@aetrion-music asked, so rather than hijack yet another tread, I’ll just post this here.
This was all back in the dark ages of Y2k.
A long-time friend of mine had borrowed a pair of Neve 1073 preamp-eq from Michael Beinhorn. Back then analog and vintage gear was already a fad, but was still kind of underground.
My friend showed me these antiques and asked if I could make a plugin that sounded just like them. I said “I can make an EQ plugin with exactly the same frequency response, but I can’t emulate the low frequency distortion from overdriving the input or output transformers. Is that good enough?”. He said it was. “the great thing about these things is that the discrete settings are all at the perfect place – it’s super easy to get the sound that you want.”
Afaik there weren’t any other Neve 1073 emulation plugins around back then.
So we picked which of the two sounded “better” and spent the day in his garage measuring the frequency response of the EQ at perhaps 200 different settings, using a windows program that I wrote for this purpose.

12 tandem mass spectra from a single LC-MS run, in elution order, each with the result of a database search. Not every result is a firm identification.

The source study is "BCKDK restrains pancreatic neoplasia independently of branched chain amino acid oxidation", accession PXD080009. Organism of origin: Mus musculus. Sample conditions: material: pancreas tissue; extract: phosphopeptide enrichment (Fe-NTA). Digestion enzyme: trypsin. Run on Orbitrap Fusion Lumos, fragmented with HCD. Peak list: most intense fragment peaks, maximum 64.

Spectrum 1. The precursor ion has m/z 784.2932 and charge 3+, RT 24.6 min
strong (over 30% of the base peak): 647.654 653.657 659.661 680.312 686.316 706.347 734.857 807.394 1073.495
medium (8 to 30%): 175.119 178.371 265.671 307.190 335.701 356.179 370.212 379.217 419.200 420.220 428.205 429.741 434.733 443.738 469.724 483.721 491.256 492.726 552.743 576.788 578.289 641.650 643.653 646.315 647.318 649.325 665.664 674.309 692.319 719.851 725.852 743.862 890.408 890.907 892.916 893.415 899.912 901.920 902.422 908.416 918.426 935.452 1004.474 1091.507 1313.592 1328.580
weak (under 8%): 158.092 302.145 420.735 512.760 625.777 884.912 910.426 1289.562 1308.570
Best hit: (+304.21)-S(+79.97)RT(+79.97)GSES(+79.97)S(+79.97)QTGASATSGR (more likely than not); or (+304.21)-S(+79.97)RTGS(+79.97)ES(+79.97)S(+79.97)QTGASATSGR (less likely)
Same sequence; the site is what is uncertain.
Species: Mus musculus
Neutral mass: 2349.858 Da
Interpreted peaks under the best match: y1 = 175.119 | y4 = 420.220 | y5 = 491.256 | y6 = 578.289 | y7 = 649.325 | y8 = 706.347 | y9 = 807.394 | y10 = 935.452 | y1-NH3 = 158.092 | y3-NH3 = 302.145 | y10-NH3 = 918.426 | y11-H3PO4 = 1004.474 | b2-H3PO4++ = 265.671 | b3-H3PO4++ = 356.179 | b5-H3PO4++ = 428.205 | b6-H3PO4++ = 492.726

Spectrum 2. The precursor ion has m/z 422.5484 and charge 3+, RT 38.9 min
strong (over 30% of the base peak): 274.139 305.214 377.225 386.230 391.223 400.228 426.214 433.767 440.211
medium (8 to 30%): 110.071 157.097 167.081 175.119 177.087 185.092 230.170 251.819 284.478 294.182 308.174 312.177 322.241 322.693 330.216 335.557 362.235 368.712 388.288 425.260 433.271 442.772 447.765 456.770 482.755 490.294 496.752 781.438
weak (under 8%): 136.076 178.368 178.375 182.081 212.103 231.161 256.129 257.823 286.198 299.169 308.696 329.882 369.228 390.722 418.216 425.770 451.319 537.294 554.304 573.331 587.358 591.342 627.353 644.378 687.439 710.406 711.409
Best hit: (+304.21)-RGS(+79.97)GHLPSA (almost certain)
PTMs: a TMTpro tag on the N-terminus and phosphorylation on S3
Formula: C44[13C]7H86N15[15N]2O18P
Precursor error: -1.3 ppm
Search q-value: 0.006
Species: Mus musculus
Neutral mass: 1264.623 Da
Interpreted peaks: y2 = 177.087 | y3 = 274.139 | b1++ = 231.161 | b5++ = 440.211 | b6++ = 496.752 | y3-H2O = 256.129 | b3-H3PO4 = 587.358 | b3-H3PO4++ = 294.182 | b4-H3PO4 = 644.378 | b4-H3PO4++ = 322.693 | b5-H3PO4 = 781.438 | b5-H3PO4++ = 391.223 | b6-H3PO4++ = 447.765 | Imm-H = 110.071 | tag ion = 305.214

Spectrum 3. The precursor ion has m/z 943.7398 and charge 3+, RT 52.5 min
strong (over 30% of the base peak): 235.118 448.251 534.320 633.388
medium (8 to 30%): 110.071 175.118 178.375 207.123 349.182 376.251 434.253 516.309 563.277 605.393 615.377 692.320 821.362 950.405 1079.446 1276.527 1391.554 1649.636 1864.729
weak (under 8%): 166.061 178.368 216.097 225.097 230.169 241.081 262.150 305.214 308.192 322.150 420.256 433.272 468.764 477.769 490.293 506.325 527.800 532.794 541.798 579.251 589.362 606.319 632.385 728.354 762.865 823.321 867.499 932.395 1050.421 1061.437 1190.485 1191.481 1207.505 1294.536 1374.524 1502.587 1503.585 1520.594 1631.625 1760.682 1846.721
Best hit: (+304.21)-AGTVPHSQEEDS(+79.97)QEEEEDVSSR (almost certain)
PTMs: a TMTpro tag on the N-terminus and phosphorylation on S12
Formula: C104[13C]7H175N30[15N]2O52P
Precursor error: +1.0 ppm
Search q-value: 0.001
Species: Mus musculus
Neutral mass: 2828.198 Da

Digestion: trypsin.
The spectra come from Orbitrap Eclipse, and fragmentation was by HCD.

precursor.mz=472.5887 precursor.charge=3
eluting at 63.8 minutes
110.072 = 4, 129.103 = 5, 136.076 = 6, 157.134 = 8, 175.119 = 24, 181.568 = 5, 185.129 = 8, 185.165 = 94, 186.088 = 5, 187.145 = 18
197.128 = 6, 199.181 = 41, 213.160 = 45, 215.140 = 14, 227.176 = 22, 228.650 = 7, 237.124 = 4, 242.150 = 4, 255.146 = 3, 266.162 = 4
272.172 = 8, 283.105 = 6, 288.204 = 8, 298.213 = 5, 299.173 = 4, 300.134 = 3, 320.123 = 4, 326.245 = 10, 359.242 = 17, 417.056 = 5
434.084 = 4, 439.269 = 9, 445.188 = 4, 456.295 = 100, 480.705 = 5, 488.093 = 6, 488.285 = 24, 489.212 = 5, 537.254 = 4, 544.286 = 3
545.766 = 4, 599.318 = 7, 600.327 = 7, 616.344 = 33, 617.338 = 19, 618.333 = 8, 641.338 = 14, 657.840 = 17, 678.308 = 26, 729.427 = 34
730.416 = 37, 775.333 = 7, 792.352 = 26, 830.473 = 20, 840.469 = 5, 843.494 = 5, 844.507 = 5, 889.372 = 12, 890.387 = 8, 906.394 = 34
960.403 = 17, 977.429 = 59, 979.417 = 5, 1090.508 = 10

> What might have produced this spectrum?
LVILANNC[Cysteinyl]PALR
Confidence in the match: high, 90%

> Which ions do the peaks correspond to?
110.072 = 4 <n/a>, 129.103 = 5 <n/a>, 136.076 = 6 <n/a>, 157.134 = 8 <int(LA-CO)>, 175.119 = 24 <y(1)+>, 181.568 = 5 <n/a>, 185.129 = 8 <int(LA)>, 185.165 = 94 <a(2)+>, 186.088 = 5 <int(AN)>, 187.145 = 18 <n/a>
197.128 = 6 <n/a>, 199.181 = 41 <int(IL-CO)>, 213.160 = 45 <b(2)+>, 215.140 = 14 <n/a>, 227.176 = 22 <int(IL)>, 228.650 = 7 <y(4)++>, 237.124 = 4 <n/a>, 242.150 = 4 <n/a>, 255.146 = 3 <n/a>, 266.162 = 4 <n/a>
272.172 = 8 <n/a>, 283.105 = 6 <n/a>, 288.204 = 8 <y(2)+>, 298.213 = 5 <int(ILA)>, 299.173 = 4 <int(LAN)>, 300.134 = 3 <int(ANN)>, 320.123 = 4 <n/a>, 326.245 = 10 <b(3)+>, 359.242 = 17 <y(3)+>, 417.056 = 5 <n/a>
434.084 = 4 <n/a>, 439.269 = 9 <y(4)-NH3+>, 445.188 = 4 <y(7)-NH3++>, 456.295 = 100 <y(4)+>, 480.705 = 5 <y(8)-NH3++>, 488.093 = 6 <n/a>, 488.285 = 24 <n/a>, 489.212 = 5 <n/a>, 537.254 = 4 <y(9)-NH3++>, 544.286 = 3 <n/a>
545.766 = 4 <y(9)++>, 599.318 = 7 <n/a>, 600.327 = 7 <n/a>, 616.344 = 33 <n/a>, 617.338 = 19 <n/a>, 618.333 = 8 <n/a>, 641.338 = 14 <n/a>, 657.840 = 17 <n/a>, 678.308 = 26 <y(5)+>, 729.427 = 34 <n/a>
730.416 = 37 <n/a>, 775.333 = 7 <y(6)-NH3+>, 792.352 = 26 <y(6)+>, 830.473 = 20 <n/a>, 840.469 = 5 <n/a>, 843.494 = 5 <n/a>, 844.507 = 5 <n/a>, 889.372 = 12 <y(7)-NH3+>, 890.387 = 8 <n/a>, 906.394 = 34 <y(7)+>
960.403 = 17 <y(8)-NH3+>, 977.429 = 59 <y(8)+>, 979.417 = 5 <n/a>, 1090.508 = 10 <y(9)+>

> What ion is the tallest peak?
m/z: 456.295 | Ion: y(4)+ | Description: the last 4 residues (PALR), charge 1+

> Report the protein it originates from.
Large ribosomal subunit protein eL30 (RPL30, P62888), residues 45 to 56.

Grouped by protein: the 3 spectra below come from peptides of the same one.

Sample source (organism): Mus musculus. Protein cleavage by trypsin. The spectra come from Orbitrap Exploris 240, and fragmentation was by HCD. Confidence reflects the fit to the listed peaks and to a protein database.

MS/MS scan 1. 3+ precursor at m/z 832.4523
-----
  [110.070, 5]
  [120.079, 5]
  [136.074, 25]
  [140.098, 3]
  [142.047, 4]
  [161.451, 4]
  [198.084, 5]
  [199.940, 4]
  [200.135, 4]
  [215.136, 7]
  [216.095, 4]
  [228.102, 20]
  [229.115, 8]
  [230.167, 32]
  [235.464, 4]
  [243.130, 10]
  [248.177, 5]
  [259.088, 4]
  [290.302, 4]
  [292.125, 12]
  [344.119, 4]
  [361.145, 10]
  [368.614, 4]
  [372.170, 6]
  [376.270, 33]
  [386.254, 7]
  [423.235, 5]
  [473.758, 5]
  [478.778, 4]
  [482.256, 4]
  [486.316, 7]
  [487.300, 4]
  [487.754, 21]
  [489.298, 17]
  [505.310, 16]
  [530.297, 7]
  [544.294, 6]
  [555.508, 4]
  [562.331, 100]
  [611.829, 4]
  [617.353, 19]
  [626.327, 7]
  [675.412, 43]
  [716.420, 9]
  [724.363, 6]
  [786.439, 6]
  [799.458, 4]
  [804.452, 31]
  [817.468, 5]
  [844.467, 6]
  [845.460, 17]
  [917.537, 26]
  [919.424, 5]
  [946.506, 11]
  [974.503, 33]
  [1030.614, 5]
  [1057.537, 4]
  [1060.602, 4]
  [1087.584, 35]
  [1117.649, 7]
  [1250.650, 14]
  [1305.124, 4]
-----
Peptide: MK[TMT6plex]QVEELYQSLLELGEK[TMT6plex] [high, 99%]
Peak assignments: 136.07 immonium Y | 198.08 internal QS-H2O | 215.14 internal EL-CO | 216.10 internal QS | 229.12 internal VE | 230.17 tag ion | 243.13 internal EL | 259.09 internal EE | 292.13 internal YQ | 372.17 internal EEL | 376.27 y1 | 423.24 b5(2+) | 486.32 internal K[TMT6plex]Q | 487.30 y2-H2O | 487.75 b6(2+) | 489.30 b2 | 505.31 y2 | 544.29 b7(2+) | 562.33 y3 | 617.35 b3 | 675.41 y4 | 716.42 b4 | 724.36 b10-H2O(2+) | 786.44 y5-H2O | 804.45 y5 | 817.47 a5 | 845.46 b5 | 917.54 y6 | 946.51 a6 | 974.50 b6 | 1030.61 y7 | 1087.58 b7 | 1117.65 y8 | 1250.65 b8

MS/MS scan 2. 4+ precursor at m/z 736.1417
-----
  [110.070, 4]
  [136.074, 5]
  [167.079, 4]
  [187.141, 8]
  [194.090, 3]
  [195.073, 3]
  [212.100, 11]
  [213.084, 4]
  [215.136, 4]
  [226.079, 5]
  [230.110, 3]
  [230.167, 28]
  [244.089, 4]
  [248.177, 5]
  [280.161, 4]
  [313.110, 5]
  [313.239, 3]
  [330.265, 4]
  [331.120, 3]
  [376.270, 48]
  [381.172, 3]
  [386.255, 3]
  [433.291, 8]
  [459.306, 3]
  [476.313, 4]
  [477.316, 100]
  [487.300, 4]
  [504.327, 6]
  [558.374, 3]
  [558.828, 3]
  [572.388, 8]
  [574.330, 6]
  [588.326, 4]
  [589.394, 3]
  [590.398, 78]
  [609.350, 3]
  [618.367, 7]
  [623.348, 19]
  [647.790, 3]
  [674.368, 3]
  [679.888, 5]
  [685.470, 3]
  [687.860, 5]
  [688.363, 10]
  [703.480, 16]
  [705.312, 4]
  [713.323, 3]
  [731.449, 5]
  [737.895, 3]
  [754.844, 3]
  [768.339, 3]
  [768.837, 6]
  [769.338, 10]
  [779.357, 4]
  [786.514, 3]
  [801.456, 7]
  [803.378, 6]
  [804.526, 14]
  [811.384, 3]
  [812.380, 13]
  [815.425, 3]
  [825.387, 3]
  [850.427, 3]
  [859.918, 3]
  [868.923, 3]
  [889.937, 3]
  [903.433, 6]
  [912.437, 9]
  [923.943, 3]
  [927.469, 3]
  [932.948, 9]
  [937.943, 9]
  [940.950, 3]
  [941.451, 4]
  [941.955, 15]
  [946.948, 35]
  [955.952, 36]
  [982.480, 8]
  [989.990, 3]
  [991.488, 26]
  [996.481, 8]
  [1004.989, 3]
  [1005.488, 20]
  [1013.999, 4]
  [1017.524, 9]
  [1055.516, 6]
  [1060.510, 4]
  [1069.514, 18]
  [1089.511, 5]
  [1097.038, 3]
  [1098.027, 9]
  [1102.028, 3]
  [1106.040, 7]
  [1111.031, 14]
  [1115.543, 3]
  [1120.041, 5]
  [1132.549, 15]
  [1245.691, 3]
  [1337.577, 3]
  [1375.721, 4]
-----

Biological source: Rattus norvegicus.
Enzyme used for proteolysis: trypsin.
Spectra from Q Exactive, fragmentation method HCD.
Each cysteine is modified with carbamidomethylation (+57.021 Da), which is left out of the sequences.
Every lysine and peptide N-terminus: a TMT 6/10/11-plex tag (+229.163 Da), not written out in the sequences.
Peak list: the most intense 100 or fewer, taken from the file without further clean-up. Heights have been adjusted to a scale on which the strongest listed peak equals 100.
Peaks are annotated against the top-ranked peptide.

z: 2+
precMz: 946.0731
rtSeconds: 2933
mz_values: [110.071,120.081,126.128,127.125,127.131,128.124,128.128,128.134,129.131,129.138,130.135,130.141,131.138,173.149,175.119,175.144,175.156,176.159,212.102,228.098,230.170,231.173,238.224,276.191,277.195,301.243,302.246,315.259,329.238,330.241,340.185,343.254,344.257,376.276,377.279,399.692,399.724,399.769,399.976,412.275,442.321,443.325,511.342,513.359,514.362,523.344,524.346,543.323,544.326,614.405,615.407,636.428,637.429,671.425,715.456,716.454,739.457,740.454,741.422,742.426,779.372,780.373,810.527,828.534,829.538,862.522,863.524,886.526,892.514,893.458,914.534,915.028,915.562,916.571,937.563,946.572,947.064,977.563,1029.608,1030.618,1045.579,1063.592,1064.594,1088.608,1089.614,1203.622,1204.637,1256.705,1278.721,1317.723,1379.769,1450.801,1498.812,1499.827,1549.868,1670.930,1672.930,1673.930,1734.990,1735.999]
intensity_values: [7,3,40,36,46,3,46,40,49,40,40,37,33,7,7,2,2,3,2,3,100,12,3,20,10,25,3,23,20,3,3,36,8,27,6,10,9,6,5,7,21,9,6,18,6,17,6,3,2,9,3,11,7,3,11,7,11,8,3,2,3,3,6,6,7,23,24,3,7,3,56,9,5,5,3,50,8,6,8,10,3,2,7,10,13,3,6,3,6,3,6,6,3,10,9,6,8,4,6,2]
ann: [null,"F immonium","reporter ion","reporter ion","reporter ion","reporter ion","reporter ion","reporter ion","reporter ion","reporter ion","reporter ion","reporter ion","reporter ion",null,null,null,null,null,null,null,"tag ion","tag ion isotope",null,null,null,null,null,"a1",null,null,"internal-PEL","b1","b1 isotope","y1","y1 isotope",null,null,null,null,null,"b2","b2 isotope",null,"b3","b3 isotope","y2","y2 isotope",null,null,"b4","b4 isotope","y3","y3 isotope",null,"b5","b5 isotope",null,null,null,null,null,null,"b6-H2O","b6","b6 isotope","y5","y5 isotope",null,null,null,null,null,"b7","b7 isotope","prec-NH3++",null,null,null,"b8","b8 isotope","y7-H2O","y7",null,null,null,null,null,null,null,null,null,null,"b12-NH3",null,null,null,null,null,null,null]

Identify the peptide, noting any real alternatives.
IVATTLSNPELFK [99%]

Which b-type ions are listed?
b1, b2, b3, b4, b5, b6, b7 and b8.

Then I took all the responses home, and modified my analyzer to be able to compare the frequency response of a plugin to a sampled response from the Neve 1073. I used that tool, and a ton of trial and error, to make an EQ that was within 1/8 of a db at every setting we had measured.
My friend liked the results. At the time he was helping Beinhorn mix a Korn album. I think it must have been “Untouchables”, since the date is right and that seems to be the only one that Beinhorn did. My friend later said “we used your plugin on the snare drum on some songs on the album”.
So that was the one and only time someone used any of my non-work gizmos. Until VCV came along.